The Steven Spielberg movie “The Post” opens today.
MARK HERTSGAARD, mark at markhertsgaard.com, @markhertsgaard
Hertsgaard’s books include On Bended Knee: The Press and the Reagan Presidency.
COLMAN McCARTHY, cmccarthy at starpower.net
A former Washington Post columnist, McCarthy is founder and director of the Center for Teaching Peace in Washington, D.C., and the author of several books including I’d Rather Teach Peace.
He said today: “As with all corporations, and as with all individuals, The Washington Post, whether headed by Katharine [Graham] or Jeff Bezos, is a mix of flaws and virtues. Its most grating negative was the early and avid editorial support it gave to the U.S. military invasions of Vietnam in the mid-1960s and the invasions of Iraq in 1991 and 2002. Its virtues included giving space to conscientious and anti-guff reporters like Morton Mintz and William Greider. As a pacifist, I was privileged to be given space on the Post’s op-ed page and other parts of the paper from 1969 to 1997. I don’t ever recall an editor spiking a column because it was too far to the left.”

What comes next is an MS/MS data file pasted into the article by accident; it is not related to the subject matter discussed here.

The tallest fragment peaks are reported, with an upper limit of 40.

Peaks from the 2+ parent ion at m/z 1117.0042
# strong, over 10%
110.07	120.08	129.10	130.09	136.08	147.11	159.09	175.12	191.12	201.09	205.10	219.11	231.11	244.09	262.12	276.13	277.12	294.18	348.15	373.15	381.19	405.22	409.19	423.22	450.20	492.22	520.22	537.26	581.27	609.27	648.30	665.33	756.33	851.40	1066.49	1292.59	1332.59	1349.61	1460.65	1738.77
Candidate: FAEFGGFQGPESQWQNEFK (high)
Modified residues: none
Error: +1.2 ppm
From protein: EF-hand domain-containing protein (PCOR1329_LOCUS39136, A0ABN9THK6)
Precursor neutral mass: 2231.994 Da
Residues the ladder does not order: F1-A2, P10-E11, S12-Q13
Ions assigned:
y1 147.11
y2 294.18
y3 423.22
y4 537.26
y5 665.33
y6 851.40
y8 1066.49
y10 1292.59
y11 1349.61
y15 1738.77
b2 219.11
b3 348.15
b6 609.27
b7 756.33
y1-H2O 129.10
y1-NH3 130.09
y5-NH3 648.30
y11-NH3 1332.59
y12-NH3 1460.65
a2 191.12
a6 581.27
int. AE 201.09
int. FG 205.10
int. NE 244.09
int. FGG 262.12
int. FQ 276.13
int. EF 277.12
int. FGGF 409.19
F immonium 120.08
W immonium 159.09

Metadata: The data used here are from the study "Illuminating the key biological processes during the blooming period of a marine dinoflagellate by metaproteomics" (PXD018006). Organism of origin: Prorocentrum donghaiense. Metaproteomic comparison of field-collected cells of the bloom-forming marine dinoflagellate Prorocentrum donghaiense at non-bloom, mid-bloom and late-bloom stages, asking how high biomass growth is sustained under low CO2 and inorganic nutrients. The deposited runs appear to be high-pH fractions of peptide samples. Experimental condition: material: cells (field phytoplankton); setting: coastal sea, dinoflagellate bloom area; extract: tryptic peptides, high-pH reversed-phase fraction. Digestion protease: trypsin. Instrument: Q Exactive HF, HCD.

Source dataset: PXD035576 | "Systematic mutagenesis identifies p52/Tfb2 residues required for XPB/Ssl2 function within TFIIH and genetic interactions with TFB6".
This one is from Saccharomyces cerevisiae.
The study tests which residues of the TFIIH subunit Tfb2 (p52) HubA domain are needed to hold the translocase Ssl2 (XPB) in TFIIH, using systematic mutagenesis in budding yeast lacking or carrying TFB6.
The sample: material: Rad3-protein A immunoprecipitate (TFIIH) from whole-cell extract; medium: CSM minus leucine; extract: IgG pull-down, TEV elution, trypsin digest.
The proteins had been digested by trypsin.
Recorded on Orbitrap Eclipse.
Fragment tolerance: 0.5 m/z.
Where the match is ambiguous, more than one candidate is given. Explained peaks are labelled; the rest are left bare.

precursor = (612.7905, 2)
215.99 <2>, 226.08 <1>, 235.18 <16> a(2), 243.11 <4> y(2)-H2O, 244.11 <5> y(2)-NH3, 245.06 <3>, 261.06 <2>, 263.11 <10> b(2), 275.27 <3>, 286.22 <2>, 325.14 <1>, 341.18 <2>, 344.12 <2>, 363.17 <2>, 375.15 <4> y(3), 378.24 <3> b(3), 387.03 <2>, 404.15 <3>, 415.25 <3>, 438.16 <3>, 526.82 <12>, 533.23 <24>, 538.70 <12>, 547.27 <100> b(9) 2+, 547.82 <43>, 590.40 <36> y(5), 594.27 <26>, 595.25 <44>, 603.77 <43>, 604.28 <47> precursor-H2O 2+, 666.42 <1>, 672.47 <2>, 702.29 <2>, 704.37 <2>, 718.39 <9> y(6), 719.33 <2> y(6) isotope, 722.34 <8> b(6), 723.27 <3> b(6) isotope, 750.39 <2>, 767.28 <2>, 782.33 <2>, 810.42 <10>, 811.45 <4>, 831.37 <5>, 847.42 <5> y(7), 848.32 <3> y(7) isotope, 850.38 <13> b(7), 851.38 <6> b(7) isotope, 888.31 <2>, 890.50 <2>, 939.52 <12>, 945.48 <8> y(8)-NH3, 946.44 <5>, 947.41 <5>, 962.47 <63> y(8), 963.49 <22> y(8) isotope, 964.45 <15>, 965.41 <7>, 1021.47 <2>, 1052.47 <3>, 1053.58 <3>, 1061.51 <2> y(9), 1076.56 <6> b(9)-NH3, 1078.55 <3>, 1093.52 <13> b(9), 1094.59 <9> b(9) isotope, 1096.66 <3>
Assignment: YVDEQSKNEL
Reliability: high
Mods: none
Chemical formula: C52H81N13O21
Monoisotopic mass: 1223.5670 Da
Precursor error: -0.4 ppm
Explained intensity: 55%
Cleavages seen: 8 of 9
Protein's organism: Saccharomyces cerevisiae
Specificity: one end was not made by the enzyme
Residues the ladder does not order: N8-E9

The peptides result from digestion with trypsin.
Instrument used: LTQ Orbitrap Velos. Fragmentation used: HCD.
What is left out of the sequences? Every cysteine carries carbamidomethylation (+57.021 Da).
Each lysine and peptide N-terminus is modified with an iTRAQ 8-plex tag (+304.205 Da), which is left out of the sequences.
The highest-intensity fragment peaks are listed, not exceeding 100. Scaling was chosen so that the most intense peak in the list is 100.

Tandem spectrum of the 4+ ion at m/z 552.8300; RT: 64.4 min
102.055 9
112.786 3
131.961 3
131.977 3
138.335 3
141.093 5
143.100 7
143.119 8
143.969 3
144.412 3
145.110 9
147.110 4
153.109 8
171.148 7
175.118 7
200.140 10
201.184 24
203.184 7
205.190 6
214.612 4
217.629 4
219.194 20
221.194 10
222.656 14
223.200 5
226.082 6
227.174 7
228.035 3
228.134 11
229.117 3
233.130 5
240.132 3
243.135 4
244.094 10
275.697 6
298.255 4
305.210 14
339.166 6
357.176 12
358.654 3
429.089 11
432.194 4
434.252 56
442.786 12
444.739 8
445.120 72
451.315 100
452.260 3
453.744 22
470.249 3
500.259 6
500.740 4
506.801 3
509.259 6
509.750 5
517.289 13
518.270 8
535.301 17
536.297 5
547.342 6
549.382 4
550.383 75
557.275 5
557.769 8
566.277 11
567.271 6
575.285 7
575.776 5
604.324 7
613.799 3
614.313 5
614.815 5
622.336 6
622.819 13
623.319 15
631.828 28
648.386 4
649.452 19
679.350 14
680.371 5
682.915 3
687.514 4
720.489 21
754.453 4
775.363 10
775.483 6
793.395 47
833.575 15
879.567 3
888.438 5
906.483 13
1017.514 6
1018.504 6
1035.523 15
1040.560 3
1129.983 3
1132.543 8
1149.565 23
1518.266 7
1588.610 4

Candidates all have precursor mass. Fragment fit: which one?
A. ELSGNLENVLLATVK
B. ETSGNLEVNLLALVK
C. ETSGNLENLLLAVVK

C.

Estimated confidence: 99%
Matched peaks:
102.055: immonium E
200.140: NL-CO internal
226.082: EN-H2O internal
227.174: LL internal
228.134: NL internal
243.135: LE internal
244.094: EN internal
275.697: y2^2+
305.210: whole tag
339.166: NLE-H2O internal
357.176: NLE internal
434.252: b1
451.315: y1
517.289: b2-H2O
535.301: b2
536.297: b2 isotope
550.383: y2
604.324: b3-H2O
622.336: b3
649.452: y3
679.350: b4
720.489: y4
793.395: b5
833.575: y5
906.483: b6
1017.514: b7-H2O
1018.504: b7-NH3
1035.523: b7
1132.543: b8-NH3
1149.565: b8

Norman Solomon, executive director of the Institute for Public Accuracy, recently wrote the piece “The Other Side of the Post’s Katharine Graham” for Consortium News, which states: “Katharine Graham’s decision to publish the Pentagon Papers was indeed laudable, helping to expose lies that had greased the wheels of the war machinery with such horrific consequences in Vietnam. But the Washington Post was instrumental in avidly promoting the lies that made the Vietnam War possible in the first place. No amount of rave reviews or Oscar nominations for ‘The Post’ will change that awful truth.”
Ben Bagdikian, the Washington Post editor who actually obtained a copy of the Pentagon Papers from whistleblower Daniel Ellsberg, left the paper shortly afterward, criticizing the paper; see his 1976 piece for the Washington Monthly: “Maximizing Profits at the Washington Post.” Bagdikian appeared on many Institute for Public Accuracy news releases before his death in 2016. See his memoir, Double Vision: Reflections on My Heritage, Life, and Profession. Also see Sanford Ungar’s “The Papers Papers.”